Well, Rackspace’s intentions may have played a role in the dumping of Amazon API compatibility mode from Openstack project but it is irrelevant because Openstack is much more than just a Rackspace hailmary pass. The moment it enters the Open Source space, Rackspace loses control over the code and a strong and vibrant community can easily minimize their impact by pressing for a good governance model. Otherwise, they can just jump like John McCain and say “fork, fork, fork Openstack”. There is nothing we can do about Amazon compatibility. Only good sense from within their organization or market pressure can make them support openness. I wouldn’t worry much about this move and, rather, focus on driving the direction of Openstack project in a direction that empowers its users, in particular, and the world, in general.
Update: Simon Wardley pointed out to me on Twitter that Rick Clark (of Rackspace) has made it clear that they are not dumping AWS compatibility. Plus, unlike a commenter’s inference below, my post is based on the discussions at the meetup. More importantly, even if Openstack is not dumping AWS compatibility, my post still stands. More than anything else, this post is an attempt to highlight how the very open source nature of Openstack empowers the community to take the project in any direction irrespective of what Rackspace intends to do with the project. I hope readers of this post take that message clearly than giving their own inferences.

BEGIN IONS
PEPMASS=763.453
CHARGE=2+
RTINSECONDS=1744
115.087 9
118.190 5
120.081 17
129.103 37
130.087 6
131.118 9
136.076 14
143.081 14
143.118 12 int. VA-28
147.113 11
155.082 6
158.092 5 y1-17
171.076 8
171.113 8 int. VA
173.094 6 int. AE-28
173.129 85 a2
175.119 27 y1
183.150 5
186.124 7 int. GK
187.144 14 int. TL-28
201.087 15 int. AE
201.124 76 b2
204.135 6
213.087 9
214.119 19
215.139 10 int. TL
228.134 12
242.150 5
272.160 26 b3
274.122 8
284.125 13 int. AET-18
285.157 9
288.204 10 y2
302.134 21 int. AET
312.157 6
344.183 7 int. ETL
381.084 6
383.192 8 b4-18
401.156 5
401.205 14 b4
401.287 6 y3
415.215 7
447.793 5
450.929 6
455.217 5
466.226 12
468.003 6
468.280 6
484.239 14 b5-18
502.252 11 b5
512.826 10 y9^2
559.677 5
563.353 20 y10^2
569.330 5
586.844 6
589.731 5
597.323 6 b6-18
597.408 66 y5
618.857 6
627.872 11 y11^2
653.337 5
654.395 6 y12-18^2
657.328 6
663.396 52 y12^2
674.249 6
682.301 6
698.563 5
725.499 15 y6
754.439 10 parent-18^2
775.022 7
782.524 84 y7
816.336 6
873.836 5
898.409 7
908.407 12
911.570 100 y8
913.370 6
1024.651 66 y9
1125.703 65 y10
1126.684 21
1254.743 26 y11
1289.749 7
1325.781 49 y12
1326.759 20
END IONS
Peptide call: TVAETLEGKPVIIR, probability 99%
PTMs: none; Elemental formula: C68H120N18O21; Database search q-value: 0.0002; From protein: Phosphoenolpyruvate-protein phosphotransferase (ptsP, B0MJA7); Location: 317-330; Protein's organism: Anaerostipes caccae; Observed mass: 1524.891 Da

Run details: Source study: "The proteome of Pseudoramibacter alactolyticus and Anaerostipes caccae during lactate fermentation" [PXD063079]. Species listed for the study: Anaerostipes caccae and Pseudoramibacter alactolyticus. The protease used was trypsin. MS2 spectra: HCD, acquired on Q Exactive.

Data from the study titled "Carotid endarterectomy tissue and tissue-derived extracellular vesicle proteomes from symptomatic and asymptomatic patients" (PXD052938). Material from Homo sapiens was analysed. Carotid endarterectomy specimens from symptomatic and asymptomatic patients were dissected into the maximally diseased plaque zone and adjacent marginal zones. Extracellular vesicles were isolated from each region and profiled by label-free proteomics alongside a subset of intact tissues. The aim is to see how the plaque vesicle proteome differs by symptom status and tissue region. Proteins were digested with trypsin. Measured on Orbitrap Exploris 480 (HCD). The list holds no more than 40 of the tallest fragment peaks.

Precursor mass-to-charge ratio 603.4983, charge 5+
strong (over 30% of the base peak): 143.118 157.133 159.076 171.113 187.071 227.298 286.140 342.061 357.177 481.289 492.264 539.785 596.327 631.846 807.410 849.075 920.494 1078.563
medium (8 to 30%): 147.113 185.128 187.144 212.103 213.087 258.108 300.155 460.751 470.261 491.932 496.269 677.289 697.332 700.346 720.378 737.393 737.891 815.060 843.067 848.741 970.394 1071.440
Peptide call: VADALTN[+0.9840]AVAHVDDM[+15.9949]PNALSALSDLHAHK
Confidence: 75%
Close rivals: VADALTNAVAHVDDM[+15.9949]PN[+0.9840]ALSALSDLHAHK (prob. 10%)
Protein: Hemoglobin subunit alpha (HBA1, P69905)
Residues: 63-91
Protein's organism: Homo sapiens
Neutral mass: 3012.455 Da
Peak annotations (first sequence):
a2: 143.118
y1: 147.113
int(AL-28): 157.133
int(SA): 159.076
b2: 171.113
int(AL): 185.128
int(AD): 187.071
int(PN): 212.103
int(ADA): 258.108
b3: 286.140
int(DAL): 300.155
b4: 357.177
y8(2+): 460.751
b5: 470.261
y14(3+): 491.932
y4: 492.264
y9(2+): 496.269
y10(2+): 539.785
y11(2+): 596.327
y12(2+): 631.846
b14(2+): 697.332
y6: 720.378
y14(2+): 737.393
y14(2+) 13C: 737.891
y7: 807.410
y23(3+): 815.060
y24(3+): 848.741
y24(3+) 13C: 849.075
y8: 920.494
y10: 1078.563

CloudAve is exclusively sponsored by
Krishnan Subramanian

Krish dons several avatars including entrepreneur in exile, analyst cum researcher, technology evangelist, blogger, ex-physicist, social/political commentator, etc.. My main focus is research and analysis on various high impact topics in the fields of Open Source, Cloud Computing and the interface between them. I also evangelize Open Source and Cloud Computing in various media outlets, blogs and other public forums. I offer strategic advise to both Cloud Computing and Open Source providers and, also, help other companies take advantage of Open Source and Cloud Computing. In my opinion, Open Source commoditized software and Cloud Computing commoditized computing resources. A combination of these two developments offers a strong competitive advantage to companies of all sizes and shapes. Due to various factors, including fear, the adoption of both Open Source and Cloud Computing are relatively slow in the business sector. So, I take it upon myself to clear any confusion in this regard and educate, enrich and advise users/customers to take advantage of the benefits offered by these technologies. I am also a managing partner in two consulting companies based in India. I blog about Open Source topics at http://open.krishworld.com and Cloud Computing related topics at http://www.cloudave.com.

Leave a Reply